The Art of Falling Apart

In very timely fashion, I saw this mosaic on a wall adjoining the Olympia Stützpunkt (‘Olympic Base’, badly translated), whilst out walking by Lake Templin in Potsdam a few weeks ago.  Formerly a training centre for top GDR sportspeople, the Stützpunkt continues to serve as a hothouse for elite rowers/swimmers/etc, as well as sporting soldiers. As you might expect from its name, the OSP has produced a number Olympic champions.

The mosaic is pretty amateurish (not to mention chaotic) for a GDR-era public artwork, which means it probably wasn’t an official, state-sanctioned commission. In fact, I’ve no proof that it’s actually East German, but am assuming that it is, based on the fact that the mosaic is a. in a state of disrepair, b. attached to a wall, which by local standards, qualifies as ancient (i.e. it’s more than two decades old), and c. located on a site located in the former East. Decrepit + old (but not too old) + situated in the former East = East German.  It’s a simple equasion I have applied to many an artwork round these parts, when I can’t find any information about them. Nothing like a bit of dilettante art history, eh?

I’m guessing that the man depicted in the terracota frieze is someone from German sporting history, like the father of gymnastics Friedrich Ludwig Jahn (although he, ahem, ‘sported’ a curly beard). I think he’s unlikely to be Marx, due to his balding pate and straight locks. Anyway, this man’s identity, as well as the origins of the artwork will probably forever remain a mystery to me, since I can’t find any information about them anywhere. My questions at the centre were met by shrugged shoulders and bafflement as to why I would be interested in finding out the provenance of a crumbling old East German mosaic.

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Volkskunst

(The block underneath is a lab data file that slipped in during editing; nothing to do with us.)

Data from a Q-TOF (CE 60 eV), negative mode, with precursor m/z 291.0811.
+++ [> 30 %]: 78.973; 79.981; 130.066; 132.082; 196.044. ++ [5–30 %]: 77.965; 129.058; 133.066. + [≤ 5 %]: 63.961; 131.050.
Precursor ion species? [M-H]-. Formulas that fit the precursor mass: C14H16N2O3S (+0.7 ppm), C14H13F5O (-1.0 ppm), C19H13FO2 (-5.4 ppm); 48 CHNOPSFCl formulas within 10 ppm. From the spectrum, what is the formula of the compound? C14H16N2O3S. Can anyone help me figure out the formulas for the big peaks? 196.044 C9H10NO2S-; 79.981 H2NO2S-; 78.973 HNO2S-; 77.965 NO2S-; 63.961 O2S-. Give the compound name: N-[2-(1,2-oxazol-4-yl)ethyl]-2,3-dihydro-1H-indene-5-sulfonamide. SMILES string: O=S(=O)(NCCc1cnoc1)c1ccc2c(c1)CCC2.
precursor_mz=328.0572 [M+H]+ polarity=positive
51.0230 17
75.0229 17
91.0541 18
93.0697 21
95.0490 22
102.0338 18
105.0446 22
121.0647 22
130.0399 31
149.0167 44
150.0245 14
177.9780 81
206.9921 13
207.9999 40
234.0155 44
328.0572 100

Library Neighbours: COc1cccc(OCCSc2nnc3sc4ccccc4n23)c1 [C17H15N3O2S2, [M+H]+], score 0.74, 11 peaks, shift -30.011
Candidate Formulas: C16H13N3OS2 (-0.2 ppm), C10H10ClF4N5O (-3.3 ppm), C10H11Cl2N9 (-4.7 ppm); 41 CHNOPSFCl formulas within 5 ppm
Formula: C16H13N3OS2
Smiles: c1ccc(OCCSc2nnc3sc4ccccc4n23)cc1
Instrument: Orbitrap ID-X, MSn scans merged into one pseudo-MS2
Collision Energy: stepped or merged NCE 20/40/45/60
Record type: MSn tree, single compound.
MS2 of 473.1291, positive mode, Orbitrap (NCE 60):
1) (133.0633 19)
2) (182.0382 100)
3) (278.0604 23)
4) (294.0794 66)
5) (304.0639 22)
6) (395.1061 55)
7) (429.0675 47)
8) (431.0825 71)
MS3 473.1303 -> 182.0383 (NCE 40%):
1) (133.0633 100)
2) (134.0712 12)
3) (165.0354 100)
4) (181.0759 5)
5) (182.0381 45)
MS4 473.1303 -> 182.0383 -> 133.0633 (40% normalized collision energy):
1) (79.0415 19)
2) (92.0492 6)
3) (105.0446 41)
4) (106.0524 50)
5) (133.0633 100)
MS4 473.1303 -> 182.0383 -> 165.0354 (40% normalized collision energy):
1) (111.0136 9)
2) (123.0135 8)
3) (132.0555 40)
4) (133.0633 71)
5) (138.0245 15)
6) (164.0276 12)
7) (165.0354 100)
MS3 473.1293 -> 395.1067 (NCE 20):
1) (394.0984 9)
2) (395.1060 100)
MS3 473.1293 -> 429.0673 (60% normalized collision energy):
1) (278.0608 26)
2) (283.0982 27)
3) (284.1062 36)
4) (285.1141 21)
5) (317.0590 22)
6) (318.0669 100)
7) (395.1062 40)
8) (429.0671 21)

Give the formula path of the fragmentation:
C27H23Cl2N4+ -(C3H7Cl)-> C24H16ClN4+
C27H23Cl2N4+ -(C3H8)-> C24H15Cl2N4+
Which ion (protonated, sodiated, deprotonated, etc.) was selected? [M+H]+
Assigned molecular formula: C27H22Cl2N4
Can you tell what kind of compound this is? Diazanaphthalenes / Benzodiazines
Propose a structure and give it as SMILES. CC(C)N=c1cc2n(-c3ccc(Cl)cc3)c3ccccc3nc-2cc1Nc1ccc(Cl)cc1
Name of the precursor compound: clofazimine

When I first saw this from a distance, I thought it was a bit of colourful graffiti. On closer inspection, it revealed itself to be an uncharacteristically psychedelic GDR-era ceramic mosaic (although it actually looks like a frieze). The 70s Eastern bloc folk-artsy rendering and utopian iconography ( jolly peasants, smiling sun, nature and mankind as one – all popular motifs in GDR public art), gave it away. The gasp, old, wall was also a clue. I did a bit of internet research and found out that the mosaic is entitled ‘Völkerfreundschaft” (friendship between nations) and is the work of East German artists Carola and Joachim Buhlmann. It was completed in 1979.

The mosaic is located on Potsdam’s Wall am Kiez, sandwiched between lots of late 80s Plattenbauten and the picturesque Neustädter Havelbucht (a little bay by the River Havel), not far from Ulrich Müther’s wonderful ‘Seerose’ cafe.

I can’t establish whether this is the frieze’s original colour scheme or not (it’s clearly been (badly) repainted since 1989). I’ve certainly never seen such a bonkers combination used in any other East German figurative art. But maybe I haven’t seen enough?

You can see other examples of Frau Buhlmann’s work on Kunst am Bau‘s amazing flickr site (which documents pratically every ‘architectonic/ ‘baugebundene’ GDR art work in the former East!!!) here. And you can see her famous ‘Green Family’ in Potsdam here.

Children of the Revolution